Readercon 2016

This is big news, you guys. ENORMOUS. I'm going to be at Readercon this year, and—this is the big news part—I'll be doing my first-ever fiction reading. I can't decide what I should read from! An upcoming ReMade episode? The Luck Eaters? A short story to be named later? Ahhhhhhh so many options!

Anyway, here's my (possibly still preliminary) schedule. Please, please flag me down and say hello if you're at the con. It's going to be so great!

Thursday July 07

8:00 PM    5    Living in the Future. John Chu, Barbara Krasnoff (moderator), Andrea Phillips, Tom Purdom, Terence Taylor. Today, if we're going to see another person, we have cellphones to instantly communicate with that person, and maps on the cellphones to help us find our agreed-upon location. Twenty years ago we would have had to phone each other on landlines, pick a restaurant in advance or agree to meet at a landmark known to both of us. Five hundred years ago we wouldn't have had watches on our persons, so even keeping to the correct time of the appointment would have been difficult–how would we even know when the agreed-upon time of our meeting arrived? Our panelists will discuss some of the conveniences, large and small, that we take for granted, and the absence of which would cause difficulties of the sort that are often elided in fiction. The discussion will also discuss science fiction novels and stories that incorporate and project modern technology into their fictions, and which fail to take these things into account. 

Friday July 08

1:30 PM    A    Reading: Andrea Phillips. Andrea Phillips. Andrea Phillips reads new work. (!!!)

3:00 PM    C    Fantastical Dystopia. Victoria Janssen, Ada Palmer, Andrea Phillips, Sabrina Vourvoulias, T.X. Watson. Dystopia is popular in YA fiction for a variety of reasons, but why do authors frequently base their future dystopian society on some flimsy ideas, rather than using history to draw parallels between past atrocities and current human rights violations? Is it easier to work from one extreme idea, such as "love is now considered a disease" rather than looking at the complexities of, for example, the corruption of the U.S.S.R or the imperialism of the US? If science fiction uses the future to look at the present, is it more or less effective when using real examples from the past to look at our present through a lens of the future?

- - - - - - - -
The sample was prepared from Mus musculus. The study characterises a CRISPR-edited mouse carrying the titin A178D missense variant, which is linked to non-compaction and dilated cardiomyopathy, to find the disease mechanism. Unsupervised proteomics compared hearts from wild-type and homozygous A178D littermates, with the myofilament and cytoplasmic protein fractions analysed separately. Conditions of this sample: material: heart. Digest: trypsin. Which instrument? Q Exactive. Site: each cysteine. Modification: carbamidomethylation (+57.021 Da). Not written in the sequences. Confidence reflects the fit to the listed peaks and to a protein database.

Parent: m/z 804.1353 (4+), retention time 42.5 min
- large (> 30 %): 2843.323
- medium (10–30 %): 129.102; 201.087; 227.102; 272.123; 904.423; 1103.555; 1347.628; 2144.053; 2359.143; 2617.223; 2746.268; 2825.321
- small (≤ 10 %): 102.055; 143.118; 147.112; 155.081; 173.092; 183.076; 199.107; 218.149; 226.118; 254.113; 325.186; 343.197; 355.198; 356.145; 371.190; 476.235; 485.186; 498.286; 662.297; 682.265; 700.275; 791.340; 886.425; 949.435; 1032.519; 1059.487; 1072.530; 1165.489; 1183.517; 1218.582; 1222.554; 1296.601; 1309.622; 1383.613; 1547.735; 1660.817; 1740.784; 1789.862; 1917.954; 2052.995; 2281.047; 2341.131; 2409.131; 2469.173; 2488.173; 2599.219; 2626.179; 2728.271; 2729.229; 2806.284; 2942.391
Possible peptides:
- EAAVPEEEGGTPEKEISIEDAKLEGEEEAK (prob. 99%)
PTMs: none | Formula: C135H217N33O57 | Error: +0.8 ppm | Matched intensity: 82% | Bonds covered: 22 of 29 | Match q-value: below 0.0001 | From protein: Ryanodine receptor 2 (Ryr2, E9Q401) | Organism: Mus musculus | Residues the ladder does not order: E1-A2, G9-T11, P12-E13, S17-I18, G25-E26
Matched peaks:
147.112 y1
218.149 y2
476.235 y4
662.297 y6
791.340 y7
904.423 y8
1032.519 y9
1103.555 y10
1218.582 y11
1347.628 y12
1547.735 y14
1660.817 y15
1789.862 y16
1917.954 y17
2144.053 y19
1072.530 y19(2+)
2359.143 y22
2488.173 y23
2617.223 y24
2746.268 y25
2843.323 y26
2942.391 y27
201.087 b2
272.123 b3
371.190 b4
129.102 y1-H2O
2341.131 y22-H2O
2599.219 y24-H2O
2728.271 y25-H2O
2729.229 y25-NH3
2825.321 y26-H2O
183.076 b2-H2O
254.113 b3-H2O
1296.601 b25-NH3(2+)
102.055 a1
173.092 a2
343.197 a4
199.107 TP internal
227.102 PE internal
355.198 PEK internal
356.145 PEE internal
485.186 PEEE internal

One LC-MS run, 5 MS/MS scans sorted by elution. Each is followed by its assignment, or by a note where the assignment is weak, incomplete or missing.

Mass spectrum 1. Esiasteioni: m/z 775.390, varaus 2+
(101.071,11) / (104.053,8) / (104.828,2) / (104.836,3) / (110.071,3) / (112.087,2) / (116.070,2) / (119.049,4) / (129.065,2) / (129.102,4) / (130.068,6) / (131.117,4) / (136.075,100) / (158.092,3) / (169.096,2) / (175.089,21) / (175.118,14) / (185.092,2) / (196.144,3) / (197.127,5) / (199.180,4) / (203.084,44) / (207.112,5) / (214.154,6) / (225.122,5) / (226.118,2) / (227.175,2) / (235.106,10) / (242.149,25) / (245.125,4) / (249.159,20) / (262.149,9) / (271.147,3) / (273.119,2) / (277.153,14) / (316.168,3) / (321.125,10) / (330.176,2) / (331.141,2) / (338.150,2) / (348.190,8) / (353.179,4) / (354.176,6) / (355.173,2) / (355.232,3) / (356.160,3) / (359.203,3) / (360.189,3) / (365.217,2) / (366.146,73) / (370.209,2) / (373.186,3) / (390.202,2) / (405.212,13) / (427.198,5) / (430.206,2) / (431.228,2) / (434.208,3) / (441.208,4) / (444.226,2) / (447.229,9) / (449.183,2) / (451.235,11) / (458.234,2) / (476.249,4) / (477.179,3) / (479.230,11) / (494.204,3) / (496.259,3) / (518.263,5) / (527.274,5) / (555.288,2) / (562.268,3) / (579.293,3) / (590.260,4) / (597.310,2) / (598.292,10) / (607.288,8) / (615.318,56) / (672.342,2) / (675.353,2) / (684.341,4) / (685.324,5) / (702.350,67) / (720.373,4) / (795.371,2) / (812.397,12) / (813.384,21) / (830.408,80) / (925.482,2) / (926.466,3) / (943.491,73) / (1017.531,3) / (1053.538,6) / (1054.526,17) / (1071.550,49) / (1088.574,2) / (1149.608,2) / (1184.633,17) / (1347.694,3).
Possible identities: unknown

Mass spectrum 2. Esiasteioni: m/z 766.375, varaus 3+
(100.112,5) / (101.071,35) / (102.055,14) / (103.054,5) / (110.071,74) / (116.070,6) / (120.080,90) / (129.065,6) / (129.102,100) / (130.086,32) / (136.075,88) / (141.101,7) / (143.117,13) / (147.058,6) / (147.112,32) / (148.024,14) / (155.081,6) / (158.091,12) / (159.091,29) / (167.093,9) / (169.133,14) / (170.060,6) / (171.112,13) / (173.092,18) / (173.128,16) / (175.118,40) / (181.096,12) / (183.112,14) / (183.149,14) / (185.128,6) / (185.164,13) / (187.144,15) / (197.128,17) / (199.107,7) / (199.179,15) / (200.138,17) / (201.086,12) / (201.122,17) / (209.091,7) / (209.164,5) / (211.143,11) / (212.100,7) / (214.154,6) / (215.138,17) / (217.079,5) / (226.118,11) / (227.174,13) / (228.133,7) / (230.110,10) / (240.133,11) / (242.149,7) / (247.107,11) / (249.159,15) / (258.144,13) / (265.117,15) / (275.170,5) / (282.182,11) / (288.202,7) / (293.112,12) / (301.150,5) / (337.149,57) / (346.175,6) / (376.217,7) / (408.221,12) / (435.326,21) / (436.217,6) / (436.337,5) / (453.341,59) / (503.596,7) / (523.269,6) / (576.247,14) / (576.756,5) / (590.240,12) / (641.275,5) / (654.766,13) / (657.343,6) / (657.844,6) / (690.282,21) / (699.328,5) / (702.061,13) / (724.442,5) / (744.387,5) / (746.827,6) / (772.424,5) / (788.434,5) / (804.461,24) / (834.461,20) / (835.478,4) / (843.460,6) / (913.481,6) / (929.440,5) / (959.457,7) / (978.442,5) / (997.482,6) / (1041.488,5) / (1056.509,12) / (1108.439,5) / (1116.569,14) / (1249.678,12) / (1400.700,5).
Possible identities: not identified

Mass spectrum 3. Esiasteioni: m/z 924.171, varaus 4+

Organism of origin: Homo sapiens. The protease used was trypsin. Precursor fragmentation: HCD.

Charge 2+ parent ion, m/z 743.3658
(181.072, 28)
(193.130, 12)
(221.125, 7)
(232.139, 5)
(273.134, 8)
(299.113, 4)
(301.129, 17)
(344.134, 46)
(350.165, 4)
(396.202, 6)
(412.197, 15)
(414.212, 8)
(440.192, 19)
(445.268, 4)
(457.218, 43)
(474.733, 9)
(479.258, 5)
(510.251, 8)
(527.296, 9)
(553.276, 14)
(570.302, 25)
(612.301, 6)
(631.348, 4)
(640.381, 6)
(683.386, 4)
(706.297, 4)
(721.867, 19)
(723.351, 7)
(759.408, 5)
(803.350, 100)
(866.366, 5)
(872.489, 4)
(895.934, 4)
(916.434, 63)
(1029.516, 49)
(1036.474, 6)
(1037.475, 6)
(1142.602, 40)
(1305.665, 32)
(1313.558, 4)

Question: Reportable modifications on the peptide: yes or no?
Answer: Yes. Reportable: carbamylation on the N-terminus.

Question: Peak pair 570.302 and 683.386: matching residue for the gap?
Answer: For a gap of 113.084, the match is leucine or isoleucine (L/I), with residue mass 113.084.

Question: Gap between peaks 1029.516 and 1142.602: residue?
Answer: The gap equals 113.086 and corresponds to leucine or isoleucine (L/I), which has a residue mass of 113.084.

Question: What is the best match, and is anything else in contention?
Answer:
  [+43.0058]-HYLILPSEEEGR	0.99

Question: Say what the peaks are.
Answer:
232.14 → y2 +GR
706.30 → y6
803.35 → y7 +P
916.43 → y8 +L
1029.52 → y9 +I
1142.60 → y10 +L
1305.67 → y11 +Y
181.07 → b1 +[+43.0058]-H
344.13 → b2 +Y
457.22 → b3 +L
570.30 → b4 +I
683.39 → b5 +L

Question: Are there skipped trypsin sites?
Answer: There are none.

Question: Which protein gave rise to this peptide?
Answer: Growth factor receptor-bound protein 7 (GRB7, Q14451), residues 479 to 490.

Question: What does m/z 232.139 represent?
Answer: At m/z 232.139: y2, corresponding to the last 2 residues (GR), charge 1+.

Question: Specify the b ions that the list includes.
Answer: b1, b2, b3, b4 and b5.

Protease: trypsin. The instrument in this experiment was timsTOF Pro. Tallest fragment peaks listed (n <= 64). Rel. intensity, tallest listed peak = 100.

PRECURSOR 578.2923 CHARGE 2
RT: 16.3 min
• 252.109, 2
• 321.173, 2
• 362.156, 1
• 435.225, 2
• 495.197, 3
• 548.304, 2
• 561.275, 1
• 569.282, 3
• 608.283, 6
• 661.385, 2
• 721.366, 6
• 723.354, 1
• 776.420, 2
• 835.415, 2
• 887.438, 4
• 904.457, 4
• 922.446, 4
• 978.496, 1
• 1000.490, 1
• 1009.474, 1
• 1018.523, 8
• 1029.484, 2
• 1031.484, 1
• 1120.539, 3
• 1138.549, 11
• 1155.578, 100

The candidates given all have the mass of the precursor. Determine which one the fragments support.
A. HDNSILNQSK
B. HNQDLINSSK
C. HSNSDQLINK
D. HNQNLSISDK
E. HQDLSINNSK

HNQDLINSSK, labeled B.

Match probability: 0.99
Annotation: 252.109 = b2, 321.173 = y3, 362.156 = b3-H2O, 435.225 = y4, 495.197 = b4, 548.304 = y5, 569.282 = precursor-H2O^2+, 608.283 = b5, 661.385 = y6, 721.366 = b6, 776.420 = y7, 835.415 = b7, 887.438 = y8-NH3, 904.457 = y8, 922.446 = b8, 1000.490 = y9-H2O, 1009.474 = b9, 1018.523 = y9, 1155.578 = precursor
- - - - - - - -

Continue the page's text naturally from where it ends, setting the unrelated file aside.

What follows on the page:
5:00 PM    BH    WTF is Transmedia?. Andrea Phillips. Quick answer: transmedia storytelling is the art of using multiple platforms to tell a unified story. Sometimes it looks like the MCU, and sometimes it's stories that infiltrate the real world. Transmedia veteran Andrea Phillips will talk about her years as a pioneer in the transmedia mines, and how it made her a better writer–and a worse one!

Saturday July 09

1:00 PM    5    If Thor Can Hang Out with Iron Man, Why Can't Harry Dresden Use a Computer? . Gillian Daniels, Elaine Isaak, Andrea Phillips, Alex Shvartsman, E.J. Stevens. In a series of tweets in 2015, Jared Axelrod pondered "the inherent weirdness of a superhero universe... where magic and science hold hands, where monsters stride over cities." This is only weird from the perspective of fantasy stories that set up magic and technology as incompatible, an opposition that parallels Western cultural splits between religion and science and between nature and industry. Harry Dresden's inability to touch a computer without damaging it is a direct descendant of the Ents destroying the "pits and forges" of Isengard, and a far cry from Thor, Iron Man, and the Scarlet Witch keeping company. What are the story benefits of setting up magic/nature/religion and technology/industry/science as either conflicting or complementary? What cultural anxieties are addressed by each choice? How are these elements handled in stories from various cultures and eras?

3:00 PM    C    What Good Is a Utopia? . Michael J. Deluca, Chris Gerwel, Barry Longyear, Kathryn Morrow (leader), Andrea Phillips. If an author sets out to write a utopia, several questions arise. Character and interpersonal conflict can drive the story, but how do you keep the utopian setting from becoming backdrop in that case? Were the Talking Heads right in saying that "Heaven is a place where nothing ever happens"? And how do you showcase how much better things would be "if only"?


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